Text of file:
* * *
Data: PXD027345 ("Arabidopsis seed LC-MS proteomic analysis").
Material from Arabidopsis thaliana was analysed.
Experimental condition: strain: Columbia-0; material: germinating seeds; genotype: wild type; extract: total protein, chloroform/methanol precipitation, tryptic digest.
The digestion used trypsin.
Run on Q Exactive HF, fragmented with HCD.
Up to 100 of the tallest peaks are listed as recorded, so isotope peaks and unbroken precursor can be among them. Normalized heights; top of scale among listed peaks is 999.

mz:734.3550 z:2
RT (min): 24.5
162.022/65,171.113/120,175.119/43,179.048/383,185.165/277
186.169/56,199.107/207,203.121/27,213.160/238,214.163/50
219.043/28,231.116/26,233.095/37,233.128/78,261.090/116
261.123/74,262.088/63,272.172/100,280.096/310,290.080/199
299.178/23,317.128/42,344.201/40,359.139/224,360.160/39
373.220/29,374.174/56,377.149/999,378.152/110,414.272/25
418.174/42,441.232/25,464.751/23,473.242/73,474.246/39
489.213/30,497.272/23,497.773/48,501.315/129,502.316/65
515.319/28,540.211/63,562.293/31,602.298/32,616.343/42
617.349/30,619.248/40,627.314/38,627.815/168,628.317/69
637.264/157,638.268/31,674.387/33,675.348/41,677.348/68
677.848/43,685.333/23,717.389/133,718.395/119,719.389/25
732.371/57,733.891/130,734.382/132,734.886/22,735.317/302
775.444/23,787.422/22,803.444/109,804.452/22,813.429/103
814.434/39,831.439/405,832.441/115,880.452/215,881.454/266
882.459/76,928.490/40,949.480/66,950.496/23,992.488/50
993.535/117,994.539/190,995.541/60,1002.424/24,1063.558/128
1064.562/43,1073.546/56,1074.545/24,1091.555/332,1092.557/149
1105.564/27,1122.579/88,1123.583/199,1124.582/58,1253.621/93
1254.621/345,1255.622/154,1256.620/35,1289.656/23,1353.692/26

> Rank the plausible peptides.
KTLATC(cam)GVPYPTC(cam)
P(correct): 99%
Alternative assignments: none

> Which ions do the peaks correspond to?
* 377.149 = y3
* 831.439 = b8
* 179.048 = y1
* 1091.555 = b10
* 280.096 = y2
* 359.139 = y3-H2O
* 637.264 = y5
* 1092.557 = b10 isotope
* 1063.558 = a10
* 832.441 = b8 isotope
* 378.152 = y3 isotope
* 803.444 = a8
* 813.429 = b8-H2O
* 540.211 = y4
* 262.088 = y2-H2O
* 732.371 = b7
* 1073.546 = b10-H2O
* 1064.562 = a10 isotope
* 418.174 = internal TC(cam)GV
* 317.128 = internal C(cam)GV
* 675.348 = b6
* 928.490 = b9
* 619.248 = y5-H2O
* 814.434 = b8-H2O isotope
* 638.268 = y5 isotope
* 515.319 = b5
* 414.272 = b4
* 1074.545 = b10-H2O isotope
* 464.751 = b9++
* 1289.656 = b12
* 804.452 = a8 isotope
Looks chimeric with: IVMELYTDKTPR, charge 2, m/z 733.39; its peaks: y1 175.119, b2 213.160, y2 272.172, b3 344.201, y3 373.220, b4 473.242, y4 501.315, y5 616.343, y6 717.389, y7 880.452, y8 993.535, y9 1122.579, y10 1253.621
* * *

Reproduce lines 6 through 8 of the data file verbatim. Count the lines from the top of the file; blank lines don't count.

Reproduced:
Up to 100 of the tallest peaks are listed as recorded, so isotope peaks and unbroken precursor can be among them. Normalized heights; top of scale among listed peaks is 999.

mz:734.3550 z:2
RT (min): 24.5